Take bags. While plastic ones are derived mainly from natural gas, a non-renewable resource, they weigh seven times less than paper bags. This means that the extra fossil fuel used to produce and transport paper bags offsets the fact that they come from trees, a renewable resource. The real answer? Reuse both.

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Parkinson's Law of Garbage

By Dr. William Rathje

Proper packaging is critical to the source reduction of solid waste. Nowhere is this truer than in the packaging of garbage itself. Seattle's "pay as you throw" strategy is based on this very premise. Residents are charged for their discards based on the number and size of garbage containers they regularly fill, with every additional container costing exponentially more than the previous one. When Seattle inaugurated the system in 1981, the average household filled three-and-a-half 32-gallon garbage cans a week. By the early 90's the average was only a little more than one 32-gallon can.

Seattle and the cities which have copied its system are the good news. The bad news is that the process seems to be able to work in reverse, not unlike a Parkinson's Law of Garbage: Garbage expands to fill the receptacles available for its containment. The Garbage Project has documented one example.

In hopes of cutting labor costs and worker injuries, many municipalities have installed systems which provide residents with special garbage containers that trucks can empty mechanically. Since large households must be accommodated, most cities end up choosing very large (90 gallon, usually) wheeled containers. In 1980, Phoenix adopted such an automated system.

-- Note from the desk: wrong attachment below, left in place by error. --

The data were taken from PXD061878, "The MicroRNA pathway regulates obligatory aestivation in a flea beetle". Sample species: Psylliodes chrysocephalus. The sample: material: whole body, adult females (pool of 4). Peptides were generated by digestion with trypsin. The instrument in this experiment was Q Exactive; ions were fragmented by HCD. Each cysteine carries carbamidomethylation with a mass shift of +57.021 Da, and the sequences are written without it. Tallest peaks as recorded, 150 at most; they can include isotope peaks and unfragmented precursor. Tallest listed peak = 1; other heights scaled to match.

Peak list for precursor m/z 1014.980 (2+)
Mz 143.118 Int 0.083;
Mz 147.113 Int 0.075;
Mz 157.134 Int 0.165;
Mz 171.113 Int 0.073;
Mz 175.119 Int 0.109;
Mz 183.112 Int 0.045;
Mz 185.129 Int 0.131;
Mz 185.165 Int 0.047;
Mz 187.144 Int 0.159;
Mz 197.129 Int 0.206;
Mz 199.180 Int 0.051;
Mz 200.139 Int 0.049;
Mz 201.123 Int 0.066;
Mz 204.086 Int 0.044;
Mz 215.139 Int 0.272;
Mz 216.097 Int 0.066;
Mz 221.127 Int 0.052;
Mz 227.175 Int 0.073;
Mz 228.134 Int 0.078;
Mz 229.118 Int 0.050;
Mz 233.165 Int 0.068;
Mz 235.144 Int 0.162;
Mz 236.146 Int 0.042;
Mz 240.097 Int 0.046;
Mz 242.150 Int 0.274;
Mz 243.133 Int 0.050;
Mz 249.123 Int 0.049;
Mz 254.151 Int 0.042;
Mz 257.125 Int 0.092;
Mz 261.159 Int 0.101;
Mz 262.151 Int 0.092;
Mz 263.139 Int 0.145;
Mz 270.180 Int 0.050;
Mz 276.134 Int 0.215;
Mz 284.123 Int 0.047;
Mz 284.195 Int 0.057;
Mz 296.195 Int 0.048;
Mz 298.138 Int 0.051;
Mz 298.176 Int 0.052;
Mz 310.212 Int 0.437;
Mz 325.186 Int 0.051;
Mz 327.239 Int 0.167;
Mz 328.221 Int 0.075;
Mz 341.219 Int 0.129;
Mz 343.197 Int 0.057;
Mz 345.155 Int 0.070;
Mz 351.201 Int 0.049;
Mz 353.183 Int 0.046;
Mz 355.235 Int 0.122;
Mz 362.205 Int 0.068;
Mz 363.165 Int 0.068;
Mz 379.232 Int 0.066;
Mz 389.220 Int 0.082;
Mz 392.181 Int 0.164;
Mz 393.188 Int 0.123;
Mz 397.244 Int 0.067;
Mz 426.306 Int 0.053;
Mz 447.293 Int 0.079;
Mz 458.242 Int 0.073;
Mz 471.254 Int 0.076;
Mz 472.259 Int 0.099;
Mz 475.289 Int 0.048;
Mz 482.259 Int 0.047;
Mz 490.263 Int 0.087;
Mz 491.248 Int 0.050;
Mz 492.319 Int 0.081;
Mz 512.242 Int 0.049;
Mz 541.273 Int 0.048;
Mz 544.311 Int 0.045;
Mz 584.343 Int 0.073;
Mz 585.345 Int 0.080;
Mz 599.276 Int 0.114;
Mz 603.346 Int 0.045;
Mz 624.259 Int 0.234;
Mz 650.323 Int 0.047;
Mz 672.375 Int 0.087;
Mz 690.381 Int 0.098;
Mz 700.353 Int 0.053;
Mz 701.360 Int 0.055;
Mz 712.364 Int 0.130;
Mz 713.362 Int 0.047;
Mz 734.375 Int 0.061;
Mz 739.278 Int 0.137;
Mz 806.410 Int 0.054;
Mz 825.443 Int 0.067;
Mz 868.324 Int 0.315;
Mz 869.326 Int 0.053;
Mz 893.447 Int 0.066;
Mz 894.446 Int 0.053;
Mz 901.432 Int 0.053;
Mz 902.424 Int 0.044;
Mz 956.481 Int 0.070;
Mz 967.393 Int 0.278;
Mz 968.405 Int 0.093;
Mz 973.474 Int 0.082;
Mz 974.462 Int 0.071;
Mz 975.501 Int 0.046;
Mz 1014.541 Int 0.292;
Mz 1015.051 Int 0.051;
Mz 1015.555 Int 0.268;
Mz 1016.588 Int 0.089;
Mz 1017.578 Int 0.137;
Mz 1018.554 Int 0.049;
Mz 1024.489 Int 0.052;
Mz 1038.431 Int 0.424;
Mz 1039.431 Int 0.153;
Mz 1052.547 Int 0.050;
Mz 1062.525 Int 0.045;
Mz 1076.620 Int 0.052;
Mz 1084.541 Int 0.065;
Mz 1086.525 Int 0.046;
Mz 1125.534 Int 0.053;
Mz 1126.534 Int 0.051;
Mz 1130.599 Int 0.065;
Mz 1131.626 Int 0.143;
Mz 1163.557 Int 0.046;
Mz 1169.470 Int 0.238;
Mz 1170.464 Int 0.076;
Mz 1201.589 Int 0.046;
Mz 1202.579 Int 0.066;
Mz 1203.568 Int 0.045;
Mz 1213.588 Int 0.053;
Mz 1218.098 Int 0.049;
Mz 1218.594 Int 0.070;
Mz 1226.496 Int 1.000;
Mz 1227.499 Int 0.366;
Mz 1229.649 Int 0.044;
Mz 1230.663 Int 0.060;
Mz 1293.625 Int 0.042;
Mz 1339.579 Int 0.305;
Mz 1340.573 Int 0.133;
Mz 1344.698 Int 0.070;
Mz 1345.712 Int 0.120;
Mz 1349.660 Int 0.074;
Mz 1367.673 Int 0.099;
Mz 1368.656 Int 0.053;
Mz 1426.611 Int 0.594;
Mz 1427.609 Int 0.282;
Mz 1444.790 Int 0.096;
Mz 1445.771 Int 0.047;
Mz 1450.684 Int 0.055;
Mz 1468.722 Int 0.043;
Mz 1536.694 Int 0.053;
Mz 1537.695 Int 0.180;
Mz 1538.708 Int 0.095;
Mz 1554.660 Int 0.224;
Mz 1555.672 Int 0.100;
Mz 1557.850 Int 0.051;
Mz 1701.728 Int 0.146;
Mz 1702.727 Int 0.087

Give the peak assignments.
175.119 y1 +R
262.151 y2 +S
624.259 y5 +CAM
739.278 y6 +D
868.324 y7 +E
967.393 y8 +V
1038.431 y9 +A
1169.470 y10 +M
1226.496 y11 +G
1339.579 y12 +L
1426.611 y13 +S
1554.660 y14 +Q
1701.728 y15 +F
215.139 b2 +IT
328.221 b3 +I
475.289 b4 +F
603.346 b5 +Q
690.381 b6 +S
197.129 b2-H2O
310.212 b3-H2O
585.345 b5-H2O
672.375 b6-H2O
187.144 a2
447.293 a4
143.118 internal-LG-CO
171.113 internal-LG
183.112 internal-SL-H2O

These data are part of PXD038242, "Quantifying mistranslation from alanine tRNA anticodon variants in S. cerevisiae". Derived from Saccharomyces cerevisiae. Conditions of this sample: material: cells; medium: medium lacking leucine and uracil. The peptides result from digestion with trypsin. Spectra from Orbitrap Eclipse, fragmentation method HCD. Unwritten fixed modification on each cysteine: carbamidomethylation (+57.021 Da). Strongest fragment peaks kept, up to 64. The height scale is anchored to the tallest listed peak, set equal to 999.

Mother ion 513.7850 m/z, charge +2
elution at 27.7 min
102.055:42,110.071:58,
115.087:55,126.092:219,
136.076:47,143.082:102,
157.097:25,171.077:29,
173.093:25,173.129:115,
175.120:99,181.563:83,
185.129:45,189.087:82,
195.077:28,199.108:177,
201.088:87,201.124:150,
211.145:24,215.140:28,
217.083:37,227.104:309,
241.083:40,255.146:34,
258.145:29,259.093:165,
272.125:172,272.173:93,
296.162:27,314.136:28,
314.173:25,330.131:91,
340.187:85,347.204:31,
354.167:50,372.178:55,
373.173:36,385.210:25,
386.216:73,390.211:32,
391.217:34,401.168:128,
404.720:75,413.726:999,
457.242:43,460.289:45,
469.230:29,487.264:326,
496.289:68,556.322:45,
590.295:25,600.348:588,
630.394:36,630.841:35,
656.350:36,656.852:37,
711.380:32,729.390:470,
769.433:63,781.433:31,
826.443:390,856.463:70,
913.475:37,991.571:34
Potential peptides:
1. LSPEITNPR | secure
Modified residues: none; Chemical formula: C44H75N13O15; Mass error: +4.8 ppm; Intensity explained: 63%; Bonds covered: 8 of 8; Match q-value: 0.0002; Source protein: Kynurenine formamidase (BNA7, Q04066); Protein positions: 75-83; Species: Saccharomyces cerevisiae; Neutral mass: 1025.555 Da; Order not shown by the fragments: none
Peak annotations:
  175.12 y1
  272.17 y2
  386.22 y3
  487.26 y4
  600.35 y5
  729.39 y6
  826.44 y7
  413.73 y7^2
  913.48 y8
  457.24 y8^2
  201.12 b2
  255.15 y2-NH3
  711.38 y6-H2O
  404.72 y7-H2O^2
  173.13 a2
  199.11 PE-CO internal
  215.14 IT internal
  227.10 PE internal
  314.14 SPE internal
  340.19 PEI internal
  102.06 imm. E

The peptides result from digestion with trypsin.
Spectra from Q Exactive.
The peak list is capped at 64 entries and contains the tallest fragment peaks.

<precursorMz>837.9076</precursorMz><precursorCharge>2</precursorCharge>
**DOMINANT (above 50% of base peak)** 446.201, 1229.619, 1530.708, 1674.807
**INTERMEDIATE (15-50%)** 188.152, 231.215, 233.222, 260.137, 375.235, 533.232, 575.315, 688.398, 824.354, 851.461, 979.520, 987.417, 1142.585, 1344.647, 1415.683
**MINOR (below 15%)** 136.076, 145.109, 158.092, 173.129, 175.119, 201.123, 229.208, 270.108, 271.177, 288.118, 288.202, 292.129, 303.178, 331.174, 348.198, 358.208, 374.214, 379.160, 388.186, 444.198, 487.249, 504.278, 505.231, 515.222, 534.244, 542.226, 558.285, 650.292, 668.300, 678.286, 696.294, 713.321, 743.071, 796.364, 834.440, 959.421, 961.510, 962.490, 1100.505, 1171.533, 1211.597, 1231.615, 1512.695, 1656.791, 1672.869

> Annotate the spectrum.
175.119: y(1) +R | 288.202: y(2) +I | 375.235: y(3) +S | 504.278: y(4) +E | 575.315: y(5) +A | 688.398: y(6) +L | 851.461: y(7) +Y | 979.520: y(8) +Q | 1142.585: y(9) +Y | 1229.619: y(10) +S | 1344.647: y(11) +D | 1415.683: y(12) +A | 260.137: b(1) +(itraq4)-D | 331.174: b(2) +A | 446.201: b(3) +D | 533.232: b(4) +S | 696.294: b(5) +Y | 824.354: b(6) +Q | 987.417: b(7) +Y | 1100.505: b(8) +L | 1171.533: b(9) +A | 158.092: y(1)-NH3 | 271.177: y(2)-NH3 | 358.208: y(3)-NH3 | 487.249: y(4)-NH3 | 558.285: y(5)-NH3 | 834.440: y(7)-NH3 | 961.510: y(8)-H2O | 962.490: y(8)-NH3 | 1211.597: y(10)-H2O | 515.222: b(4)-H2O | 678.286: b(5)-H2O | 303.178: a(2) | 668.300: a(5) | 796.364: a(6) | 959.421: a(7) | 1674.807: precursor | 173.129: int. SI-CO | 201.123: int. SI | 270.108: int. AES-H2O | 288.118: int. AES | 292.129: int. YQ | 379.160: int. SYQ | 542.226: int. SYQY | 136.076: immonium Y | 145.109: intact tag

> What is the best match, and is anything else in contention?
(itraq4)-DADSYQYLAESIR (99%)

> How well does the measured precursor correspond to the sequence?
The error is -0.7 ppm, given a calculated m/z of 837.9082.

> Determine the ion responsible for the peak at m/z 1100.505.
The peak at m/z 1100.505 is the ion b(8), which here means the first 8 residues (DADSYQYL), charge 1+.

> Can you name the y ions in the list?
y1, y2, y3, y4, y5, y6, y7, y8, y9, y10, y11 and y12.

City data from 1975 through 1990 showed that while average household size shrunk by one-quarter, discards per household remained unchanged: In other words, Phoenicians in 1990 were each producing one-third more refuse than their 1975 counterparts. Later, when Tucson adopted automation, garbage-generation rates of households in Garbage Project sample areas shot up by one-third in only a few months -- comparable to the apparent increase in Phoenix.

The dynamics of Parkinson's Law of Garbage are quite simple. When people have small garbage cans, many of the larger kinds of garbage that they have on their hands -- yard debris, old cans of paint and bags of clothing, all awaiting some special action such as the construction of a compost pile, a hazardous waste collection day, or a trip to a charity outlet -- do not get thrown away. But large garbage mausoleums on wheels present a new option. Before long, what was once an instinctive "I'll just put this in the garage" becomes an equally instinctive "I'll bet this will fit into the garbage."

In fact, the items which account for most of the increase in discards are of serious concern. For example, in areas with curbside collection of recyclables, newspapers represent a significant new occupant of the larger garbage cans, probably because the cans represent an easier alternative than separation. Another important addition to discards is household hazardous wastes. Their substantial increase is the highest in concentration in Tucson's first garbage pickup after the weekend, when most household and auto improvement chores are done.

Seattle's garbage container enhancement of source reduction contained within it the key to understanding the source reduction dilemma of Phoenix and Tucson: Parkinson's Law of Garbage!

Dr. William L. Rathje is Professor of Archaeology at The University of Arizona and Director of The Garbage Project. The Project studies contemporary cultures by digging up their landfills and examining the resulting debris.